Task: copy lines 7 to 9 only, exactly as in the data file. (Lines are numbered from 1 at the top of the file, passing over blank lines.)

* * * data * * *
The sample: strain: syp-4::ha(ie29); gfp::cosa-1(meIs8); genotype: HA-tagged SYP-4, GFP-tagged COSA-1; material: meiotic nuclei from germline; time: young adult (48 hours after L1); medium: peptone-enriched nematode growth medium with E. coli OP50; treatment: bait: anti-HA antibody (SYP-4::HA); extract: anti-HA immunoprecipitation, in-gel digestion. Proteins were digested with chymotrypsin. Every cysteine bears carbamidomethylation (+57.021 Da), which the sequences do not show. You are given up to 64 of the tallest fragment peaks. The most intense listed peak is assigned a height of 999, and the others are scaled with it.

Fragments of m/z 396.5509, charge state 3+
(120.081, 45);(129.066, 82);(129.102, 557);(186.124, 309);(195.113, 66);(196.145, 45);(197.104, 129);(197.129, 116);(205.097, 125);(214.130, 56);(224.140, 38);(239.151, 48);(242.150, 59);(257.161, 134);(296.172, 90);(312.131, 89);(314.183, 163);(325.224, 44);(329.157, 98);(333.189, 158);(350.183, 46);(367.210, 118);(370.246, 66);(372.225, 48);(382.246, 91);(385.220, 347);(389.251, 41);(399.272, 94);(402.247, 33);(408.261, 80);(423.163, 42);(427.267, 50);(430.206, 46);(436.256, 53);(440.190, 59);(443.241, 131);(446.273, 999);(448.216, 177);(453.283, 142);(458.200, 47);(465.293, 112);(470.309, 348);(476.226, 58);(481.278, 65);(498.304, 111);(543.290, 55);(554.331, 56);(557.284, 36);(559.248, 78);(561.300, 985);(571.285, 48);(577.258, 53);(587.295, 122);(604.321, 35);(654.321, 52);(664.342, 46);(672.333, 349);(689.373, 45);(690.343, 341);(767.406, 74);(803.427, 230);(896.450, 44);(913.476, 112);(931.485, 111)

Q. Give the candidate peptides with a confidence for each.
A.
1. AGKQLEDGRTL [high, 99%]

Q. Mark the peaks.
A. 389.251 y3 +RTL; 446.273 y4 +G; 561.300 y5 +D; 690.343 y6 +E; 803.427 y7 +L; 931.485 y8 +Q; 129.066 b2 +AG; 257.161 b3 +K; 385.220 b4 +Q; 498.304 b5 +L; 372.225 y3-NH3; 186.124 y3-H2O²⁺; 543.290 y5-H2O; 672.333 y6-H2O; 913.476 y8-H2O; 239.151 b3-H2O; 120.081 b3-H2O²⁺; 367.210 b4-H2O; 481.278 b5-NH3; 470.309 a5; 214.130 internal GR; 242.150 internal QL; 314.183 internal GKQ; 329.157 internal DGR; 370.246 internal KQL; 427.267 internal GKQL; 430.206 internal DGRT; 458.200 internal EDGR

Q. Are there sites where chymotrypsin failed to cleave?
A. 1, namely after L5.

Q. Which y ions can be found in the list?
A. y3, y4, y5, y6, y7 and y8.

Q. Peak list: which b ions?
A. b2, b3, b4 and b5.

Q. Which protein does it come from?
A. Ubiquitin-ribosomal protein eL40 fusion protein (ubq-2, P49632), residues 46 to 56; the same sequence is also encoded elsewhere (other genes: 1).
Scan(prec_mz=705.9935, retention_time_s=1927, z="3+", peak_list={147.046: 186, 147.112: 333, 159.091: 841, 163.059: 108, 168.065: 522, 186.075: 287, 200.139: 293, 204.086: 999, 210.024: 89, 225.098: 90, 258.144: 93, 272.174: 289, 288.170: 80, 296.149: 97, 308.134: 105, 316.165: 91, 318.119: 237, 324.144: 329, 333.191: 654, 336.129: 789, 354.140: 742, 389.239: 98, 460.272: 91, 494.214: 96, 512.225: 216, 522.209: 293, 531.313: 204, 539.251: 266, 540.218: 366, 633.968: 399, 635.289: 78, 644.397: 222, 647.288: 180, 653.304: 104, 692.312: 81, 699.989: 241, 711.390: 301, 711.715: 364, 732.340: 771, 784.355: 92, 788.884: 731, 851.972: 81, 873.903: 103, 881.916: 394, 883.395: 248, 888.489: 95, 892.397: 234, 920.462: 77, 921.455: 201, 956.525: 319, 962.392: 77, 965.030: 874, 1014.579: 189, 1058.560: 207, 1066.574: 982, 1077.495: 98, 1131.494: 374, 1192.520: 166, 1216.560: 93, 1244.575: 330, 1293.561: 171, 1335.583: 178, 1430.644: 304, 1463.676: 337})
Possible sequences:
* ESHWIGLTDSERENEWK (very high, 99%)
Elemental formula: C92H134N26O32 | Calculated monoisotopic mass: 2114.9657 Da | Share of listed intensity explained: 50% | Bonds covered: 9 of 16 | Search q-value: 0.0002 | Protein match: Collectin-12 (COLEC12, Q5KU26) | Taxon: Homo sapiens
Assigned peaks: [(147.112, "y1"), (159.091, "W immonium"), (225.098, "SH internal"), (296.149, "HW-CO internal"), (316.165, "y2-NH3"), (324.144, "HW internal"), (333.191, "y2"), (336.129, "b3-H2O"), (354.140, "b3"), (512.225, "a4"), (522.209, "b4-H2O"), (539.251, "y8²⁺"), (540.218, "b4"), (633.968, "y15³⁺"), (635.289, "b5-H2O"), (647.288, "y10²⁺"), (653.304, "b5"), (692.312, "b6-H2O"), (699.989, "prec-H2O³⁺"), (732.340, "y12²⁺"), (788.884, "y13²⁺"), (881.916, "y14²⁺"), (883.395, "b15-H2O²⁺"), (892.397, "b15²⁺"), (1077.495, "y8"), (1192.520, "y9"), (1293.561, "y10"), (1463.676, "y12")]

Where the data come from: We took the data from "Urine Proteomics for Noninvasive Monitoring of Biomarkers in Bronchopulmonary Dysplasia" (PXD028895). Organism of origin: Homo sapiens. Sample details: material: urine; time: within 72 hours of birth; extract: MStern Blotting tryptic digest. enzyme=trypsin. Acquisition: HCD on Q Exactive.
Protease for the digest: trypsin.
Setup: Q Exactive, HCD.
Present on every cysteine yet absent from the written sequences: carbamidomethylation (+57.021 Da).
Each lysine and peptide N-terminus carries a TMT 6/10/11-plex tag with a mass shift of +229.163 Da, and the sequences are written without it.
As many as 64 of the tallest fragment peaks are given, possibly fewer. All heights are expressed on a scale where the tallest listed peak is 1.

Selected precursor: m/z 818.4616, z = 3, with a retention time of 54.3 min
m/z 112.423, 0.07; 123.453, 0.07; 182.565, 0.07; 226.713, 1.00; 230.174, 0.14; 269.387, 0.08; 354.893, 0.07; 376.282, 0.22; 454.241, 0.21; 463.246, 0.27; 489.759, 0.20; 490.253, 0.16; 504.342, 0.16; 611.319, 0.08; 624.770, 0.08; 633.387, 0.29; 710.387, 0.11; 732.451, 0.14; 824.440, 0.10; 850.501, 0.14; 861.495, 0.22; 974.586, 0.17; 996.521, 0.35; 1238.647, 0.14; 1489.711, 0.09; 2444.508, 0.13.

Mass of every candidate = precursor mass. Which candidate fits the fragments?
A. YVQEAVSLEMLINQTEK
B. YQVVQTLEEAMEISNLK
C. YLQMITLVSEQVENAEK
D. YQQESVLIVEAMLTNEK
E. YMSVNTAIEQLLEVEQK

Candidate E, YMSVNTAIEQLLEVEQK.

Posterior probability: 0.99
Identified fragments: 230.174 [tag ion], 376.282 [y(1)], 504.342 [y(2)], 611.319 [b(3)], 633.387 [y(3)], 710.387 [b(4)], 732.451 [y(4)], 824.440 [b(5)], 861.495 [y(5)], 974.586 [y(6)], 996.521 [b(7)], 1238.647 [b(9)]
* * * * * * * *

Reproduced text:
Q. Mark the peaks.
A. 389.251 y3 +RTL; 446.273 y4 +G; 561.300 y5 +D; 690.343 y6 +E; 803.427 y7 +L; 931.485 y8 +Q; 129.066 b2 +AG; 257.161 b3 +K; 385.220 b4 +Q; 498.304 b5 +L; 372.225 y3-NH3; 186.124 y3-H2O²⁺; 543.290 y5-H2O; 672.333 y6-H2O; 913.476 y8-H2O; 239.151 b3-H2O; 120.081 b3-H2O²⁺; 367.210 b4-H2O; 481.278 b5-NH3; 470.309 a5; 214.130 internal GR; 242.150 internal QL; 314.183 internal GKQ; 329.157 internal DGR; 370.246 internal KQL; 427.267 internal GKQL; 430.206 internal DGRT; 458.200 internal EDGR

Q. Are there sites where chymotrypsin failed to cleave?